This series of posts is introducing the features in the ROM code. If you haven’t been there already, take a look at the introduction and perhaps download the source from CodePlex. The absolute minimum you need to get going with Resources Over MVC (ROM) is an existing ASP.Net MVC web site, a reference to the ROM assembly (via NuGet) and a single line of code.
Serving Multiple Representations
- Add a reference to the Resources Over MVC assembly to the project (you can do this through NuGet or download it from CodePlex).
- Hook up ROM’s Rest Enabled action filter by either:
- Adding a [MultipleRepresentations] attribute to each action you want to support multiple representations or
- Adding a [MultipleRepresentations] attribute to each Controller you want to support multiple representations on all its Actions or
- Adding it as a global filter on Application start-up so that all Actions in all Controllers support multiple representations. You do this by using the following in the Application_Start method in Global.asax:
So if you have an existing web site, into which you want to incorporate a simple web service, that can serve read only data in different formats, create a new Controller and add the [MultipleRepresentations] attribute to it. That is all!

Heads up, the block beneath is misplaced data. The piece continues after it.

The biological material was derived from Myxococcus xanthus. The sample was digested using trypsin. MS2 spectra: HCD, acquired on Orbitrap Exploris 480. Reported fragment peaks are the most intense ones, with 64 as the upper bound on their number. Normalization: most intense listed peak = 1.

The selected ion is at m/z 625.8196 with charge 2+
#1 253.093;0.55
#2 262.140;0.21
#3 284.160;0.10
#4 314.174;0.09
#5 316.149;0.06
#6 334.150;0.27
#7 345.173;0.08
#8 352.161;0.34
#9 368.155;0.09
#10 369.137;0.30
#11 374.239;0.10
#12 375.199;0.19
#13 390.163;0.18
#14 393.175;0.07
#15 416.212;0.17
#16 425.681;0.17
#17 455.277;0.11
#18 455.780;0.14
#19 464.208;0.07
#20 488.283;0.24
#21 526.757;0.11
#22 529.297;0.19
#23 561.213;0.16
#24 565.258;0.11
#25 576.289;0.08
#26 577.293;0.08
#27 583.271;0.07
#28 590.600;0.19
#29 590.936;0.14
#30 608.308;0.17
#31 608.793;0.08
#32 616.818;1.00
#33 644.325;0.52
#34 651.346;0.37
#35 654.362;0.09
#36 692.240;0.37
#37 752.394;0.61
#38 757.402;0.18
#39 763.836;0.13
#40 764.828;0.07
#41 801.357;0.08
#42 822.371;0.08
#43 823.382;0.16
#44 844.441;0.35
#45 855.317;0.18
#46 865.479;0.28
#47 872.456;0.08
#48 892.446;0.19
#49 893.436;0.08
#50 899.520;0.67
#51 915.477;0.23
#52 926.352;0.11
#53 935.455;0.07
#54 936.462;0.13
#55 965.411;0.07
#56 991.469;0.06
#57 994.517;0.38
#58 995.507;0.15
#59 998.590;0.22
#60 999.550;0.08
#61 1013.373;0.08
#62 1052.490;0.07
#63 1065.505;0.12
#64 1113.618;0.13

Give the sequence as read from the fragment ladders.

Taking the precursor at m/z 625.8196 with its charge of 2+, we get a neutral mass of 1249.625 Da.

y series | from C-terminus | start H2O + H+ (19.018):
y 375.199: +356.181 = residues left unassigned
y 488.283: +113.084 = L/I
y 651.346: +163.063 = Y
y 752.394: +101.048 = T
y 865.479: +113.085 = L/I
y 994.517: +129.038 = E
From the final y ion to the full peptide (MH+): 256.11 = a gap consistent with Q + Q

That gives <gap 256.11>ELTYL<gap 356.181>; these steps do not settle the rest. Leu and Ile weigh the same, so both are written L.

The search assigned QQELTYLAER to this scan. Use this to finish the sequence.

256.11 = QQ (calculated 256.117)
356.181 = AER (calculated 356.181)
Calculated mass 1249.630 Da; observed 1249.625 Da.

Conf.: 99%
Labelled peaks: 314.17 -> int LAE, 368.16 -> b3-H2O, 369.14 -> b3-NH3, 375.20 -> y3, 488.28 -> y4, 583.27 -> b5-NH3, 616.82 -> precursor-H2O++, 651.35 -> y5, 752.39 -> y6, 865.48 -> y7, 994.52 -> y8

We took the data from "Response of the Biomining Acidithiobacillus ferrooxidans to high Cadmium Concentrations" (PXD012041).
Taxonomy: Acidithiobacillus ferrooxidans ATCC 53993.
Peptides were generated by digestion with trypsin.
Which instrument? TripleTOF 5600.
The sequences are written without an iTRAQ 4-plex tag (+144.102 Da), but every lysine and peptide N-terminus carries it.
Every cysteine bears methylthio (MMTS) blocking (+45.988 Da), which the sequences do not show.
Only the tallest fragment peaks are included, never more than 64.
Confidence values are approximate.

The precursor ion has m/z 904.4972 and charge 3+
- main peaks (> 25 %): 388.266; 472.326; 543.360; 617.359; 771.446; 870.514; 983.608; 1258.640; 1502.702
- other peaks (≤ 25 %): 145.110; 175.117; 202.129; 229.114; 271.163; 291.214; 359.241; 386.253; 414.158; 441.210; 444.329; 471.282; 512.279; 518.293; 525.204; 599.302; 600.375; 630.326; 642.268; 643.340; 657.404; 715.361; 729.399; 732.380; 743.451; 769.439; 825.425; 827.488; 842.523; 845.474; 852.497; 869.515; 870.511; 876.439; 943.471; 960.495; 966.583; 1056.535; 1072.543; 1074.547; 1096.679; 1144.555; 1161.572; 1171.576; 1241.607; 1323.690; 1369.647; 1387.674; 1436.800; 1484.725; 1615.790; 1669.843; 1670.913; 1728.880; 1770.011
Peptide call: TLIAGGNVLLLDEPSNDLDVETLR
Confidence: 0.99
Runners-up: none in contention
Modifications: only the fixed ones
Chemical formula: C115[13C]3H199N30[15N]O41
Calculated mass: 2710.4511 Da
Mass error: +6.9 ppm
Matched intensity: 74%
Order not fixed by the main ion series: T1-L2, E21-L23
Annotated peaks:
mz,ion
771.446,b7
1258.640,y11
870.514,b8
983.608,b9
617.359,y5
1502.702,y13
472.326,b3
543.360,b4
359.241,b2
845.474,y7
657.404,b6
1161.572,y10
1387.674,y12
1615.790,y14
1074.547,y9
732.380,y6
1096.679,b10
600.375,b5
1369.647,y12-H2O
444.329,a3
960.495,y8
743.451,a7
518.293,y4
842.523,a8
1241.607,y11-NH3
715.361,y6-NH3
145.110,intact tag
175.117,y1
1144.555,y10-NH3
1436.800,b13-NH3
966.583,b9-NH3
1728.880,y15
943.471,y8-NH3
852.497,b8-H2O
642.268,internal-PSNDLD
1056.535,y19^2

Trying it Out
Now, if a User Agent sends a request having set an Accept header such as:
GET http://mymachine/services/products/ HTTP/1.0
The web service will return:
HTTP/1.1 200 OK
Content-Type: application/xml; charset=utf-8
Date: Thu, 02 Jun 2011 20:01:29 GMT
<?xml version="1.0" encoding="utf-8"?>
You can try this using a tool such as Fiddler which allows you to ask for different representations.
Note: If you do use Fiddler, you will need to ensure your project is set up to use your local IIS Web Server rather than the Visual Studio Development Server (right click the project, select Properties… then go to the Web tab). Then in Fiddler use the Request Builder to perform a GET against the web service (using the machine name rather than localhost in the URI) with an Accept header set to “application/xml”.
If you try setting the Accept Header to “application/json” and you will get this response:
HTTP/1.1 200 OK
Content-Type: application/json; charset=utf-8
Date: Thu, 02 Jun 2011 20:14:03 GMT
Note: In the above samples the server has provided a response using the default UTF-8 encoding. The actual encoding of the response can be set by the User Agent via the Accept-Charset header. The processing of both the Accept and Accept-Charset headers support the quality factor parameter.
The next post (Bare Minimum Part 2) will show how you can have your web service receive data in different formats… again by adding a single line of code. It will also include a downloadable sample project. Future posts will build a web service from scratch and introduce other features of the assembly.